Federal Communications Commission commissioner Brendan Carr urged Apple and Google CEOs to remove TikTok from their app marketplaces. “TikTok creates an intolerable national security risk owing to its vast data collection being combined with Beijing's presumably unfettered access to that sensitive data,” Carr said in a letter to Tim Cook and Sundar Pichai dated June 24, 2022.
Data collecting to an extreme
According to reports, TikTok gathers “everything,” including search and browsing histories, biometric identifiers like voiceprints and faceprints (which may be used in “unrelated facial recognition technology”), location information, and information saved on the clipboard, such as text, images, and videos.
Carr mentioned several cases as proof that TikTok's data harvesting procedures have been questionable. ByteDance “is tied to the Communist Party of China and obligated by Chinese law to comply with the PRC's monitoring requests,” Carr said in his letter to Apple and Google.
Senate and House committee members, cybersecurity experts, privacy advocates, and civil rights organizations have raised this as a worry. The “vague” policies of the social platform are a source of concern for the American Civil Liberties Union (ACLU), particularly when it comes to gathering and exploiting biometric data.
The use of the data collected is unclear
Apps that are transparent about collecting data don't have a problem, but they must also disclose how they use the data they gather. It appears that TikTok is not one of the applications that violate this condition.
The letter states that “several clauses of the Apple App Store and Google Play Store regulations apply to TikTok's pattern of covert data practices—a pattern that runs counter to its repeated claims.”
For instance, Section 5.1.2(i) of the Apple App Store Review Guidelines states that “Data collected from apps may only be shared with third parties to improve the app or serve to advertise” and that “data collected from apps must provide access to information about how and where the data [of an individual will be used.”
Should we consider TikTok an advanced surveillance tool?
When word got out that the FCC wanted TikTok taken off the main app stores, the company didn't do anything.
Speaking with CNN's “Reliable Sources,” Michael Beckerman, vice president and head of public policy for TikTok's Americas division, debunked most of the FCC's allegations against the social media company, arguing that neither Carr nor the FCC are experts in these matters and that the FCC lacks authority over matters of national security. Many social media apps perform this action without also looking at your browsing history across other apps. TikTok doesn't operate that way.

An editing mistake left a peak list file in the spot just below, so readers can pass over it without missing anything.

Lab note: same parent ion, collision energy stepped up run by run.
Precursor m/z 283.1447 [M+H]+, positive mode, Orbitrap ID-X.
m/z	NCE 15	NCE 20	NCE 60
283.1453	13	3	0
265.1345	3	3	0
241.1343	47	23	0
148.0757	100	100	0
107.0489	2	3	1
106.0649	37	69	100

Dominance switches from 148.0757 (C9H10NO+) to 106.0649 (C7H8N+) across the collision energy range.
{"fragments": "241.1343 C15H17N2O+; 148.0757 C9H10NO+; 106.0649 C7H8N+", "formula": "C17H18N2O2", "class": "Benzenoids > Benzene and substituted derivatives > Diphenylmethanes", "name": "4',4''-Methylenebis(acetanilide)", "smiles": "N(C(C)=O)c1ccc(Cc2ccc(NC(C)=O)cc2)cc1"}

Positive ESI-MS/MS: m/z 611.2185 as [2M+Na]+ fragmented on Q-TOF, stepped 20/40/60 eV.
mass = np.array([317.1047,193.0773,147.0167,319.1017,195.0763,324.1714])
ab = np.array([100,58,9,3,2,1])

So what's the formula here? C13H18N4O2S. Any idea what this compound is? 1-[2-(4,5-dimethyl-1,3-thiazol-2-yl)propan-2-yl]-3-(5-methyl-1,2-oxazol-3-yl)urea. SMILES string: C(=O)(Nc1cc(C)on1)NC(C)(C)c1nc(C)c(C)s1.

He was quoted as saying, “He's talking about faceprints—that is not something we gather,” clarifying that the technology in their app is not for identifying people but rather for filters, like recognizing when to put glasses or a hat on a face or head. It's an anti-fraud strategy that makes sure there aren't any bots or other unwanted activities by monitoring the rhythm of how people type.
He claimed, “We have never shared information with the Chinese government nor would we […]” when asked if the CCP has access to any non-public user data. As real national security organizations like the CIA during the Trump administration pointed out, the data that is available on TikTok—because it's an entertainment app—is not of national security relevance. We have US-based security teams that manage access and administer the app.
TikTok has long been condemned by politicians and privacy activists for potentially giving China access to US user data. To calm concerns, TikTok collaborated with Oracle and started sending data from its American users to servers located in the US.
However, this doesn't fully address some of the concerns that were expressed when Buzzfeed News first reported that TikTok personnel in China had been “repeatedly” accessing US user data for at least a few months. According to reports, these occurrences happened between September 2021 and January 2022, months before Oracle data rerouting. In another meeting, a director allegedly asserted that a Chinese-speaking coworker was a “Master Admin” with “access to everything.”
In the CNN interview, Beckerman stated, “We want to be trusted. “There's a lack of trust on the Internet right now, and for us, we're shooting for the highest, wanting to be one of the most trusted applications, and we're answering queries and being as honest as we can be,” the company said.
John Carter has been a content and ‘ghostwriter' for many popular online publications over the years. John is now our chief editor at NewsGrab.